Marketing: The Only Advantage
Updated: Jan 10, 2019
I hope you're all having a joyous year and are ready to get your writing and reading back in gear. Today, I thought I’d share with you my thoughts for what book marketing will look like in the months ahead. They echo a key point made during a panel discussion I recently saw on the future of publishing as moderated by technology guru Guy Kawasaki.
On stage with Kawasaki were a writer, a book store owner, a print-on-demand operator, and a publisher. At one point, the writer asked of the other three panelists of what value were their industries? Self-publishing allows writers these days to perform many of the functions of traditional publishers and bookstores on their own and with greater profit. So what need do successful writers have to work with them?
For many writers, it is the prestige of having a publisher select your manuscript out of thousands of others that makes traditional publishing more satisfying. But satisfaction alone won’t lead to profits.
As the panelists pondered the question themselves, the writer finally provided this answer: He said that marketing, or the ability to place new titles in front of readers, is what makes each of the industries relevant. Traditional publishers continue to remain relevant because they have the power to market titles and authors collectively. Brick-and-mortar bookstores earn their keep by providing a gathering space for people who want to immerse themselves in total book experiences. And print-on-demand exists for the moment because, well, it saves authors and publishers money on distribution. That is, until e-readers become the preferred choice for a larger majority of book lovers.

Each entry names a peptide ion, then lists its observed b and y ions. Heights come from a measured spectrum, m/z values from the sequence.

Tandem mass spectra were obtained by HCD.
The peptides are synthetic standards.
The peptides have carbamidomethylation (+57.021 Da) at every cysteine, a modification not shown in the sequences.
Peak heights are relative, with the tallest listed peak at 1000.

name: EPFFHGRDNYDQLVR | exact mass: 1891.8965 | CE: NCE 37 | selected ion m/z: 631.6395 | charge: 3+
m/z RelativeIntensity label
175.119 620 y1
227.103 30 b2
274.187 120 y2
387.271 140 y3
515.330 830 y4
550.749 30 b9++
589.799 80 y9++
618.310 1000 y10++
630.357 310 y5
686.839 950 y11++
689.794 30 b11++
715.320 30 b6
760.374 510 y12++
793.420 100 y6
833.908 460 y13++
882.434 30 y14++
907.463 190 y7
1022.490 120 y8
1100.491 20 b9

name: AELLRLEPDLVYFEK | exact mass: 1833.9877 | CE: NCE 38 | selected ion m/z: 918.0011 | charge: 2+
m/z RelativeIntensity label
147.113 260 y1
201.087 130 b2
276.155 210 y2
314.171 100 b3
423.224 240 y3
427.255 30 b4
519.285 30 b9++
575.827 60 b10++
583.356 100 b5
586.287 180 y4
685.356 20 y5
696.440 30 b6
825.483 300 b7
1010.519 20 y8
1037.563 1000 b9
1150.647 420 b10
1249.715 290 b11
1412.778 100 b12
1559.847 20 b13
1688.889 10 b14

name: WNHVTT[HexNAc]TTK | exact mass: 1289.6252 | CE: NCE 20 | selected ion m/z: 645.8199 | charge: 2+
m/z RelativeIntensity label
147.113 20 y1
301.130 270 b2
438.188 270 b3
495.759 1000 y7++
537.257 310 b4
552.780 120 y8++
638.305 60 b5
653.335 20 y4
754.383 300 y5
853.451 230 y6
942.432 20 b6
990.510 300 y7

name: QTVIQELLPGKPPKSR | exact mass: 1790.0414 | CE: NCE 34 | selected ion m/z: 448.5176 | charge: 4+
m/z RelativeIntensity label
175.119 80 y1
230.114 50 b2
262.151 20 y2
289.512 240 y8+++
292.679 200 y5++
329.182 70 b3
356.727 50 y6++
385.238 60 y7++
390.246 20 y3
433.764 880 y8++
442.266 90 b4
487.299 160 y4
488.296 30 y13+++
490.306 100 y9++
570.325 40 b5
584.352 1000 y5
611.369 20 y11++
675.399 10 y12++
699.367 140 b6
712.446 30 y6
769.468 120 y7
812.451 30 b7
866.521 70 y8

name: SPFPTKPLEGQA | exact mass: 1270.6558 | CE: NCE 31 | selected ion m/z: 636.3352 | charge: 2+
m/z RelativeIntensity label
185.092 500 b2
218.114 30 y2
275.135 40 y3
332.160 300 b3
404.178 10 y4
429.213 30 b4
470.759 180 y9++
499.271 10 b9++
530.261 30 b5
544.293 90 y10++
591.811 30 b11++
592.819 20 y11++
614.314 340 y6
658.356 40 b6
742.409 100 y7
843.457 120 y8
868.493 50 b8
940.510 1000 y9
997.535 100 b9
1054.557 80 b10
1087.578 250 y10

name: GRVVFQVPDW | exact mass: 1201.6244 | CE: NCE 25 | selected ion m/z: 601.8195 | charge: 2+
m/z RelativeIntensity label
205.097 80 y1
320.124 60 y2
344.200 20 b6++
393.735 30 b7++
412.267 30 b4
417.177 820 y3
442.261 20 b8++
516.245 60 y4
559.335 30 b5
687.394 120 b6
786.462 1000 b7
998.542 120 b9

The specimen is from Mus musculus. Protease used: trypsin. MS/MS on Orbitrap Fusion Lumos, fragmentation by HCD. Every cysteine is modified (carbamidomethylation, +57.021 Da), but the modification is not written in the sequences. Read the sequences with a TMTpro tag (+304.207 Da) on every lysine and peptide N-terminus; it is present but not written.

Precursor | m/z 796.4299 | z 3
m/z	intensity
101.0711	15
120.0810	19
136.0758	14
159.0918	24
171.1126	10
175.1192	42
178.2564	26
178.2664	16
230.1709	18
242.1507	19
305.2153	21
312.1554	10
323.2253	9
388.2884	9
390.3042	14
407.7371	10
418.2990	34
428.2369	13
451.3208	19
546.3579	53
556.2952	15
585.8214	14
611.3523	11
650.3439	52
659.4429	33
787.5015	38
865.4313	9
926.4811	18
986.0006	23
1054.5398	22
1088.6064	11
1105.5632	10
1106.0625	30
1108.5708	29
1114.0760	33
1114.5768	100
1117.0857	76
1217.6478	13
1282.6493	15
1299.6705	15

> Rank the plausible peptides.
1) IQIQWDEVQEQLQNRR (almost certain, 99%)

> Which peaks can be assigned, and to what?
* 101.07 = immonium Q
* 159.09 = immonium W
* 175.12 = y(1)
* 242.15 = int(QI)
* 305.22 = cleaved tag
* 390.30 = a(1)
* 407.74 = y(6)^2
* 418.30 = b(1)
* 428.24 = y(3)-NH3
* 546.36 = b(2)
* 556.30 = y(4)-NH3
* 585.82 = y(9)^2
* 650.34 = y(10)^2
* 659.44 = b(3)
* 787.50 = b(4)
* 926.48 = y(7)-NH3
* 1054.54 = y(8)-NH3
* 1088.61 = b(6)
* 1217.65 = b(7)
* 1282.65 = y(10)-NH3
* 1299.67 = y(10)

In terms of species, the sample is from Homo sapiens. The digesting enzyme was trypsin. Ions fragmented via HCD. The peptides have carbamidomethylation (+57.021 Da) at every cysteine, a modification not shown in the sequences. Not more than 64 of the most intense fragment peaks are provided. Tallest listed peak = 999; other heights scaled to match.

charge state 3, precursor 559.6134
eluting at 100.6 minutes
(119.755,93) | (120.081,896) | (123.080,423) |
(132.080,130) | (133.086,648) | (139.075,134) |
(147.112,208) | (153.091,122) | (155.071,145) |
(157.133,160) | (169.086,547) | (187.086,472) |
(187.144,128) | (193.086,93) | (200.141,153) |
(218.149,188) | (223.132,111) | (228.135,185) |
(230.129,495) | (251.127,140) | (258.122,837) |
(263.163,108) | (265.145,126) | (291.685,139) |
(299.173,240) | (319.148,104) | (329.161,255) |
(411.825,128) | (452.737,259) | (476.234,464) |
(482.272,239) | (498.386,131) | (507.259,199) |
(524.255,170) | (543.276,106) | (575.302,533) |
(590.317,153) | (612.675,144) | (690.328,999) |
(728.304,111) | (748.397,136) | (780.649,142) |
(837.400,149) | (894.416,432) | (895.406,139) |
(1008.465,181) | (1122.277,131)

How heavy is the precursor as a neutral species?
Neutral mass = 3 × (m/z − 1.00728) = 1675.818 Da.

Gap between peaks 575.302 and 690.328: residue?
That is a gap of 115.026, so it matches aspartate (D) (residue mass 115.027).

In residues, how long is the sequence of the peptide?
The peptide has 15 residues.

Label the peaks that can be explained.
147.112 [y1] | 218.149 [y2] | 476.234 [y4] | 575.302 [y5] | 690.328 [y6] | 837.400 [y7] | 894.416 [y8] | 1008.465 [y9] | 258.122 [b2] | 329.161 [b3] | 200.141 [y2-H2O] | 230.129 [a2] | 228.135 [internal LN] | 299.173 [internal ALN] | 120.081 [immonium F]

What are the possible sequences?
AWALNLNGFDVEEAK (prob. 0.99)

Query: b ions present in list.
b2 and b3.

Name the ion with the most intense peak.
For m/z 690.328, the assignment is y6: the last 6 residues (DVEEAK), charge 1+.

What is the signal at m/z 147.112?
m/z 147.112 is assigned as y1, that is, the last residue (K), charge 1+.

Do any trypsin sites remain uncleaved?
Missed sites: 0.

We’ll see a continued emphasis on strategic book marketing, while book stores, publishers, and print-on-demand operators will continue to earn their right to remain relevant by offering opportunities for effective marketing.
So, how does this work to your advantage? The choice to take a traditional approach to getting your books published is no longer a matter of necessity but a strategic choice that you make for your marketing efforts. You have as much power to select a publisher as a publisher has to select your book. Find out what marketing effort a publisher or bookstore is willing to put behind your title before you sign an agreement. If you can do more and better marketing on your own, then look for another publisher, another bookstore, or consider today’s vast array of self-publishing options.
In the days and months ahead, we’re going to see the tables change on traditional publishing. Effective marketing will be as important as ever and the savvy ones who want to stay in the game, from traditional publishers to brick-and-mortar bookstores and printers, will soon be offering new incentives and programs for marketing alongside their traditional services to make working with them worth your while.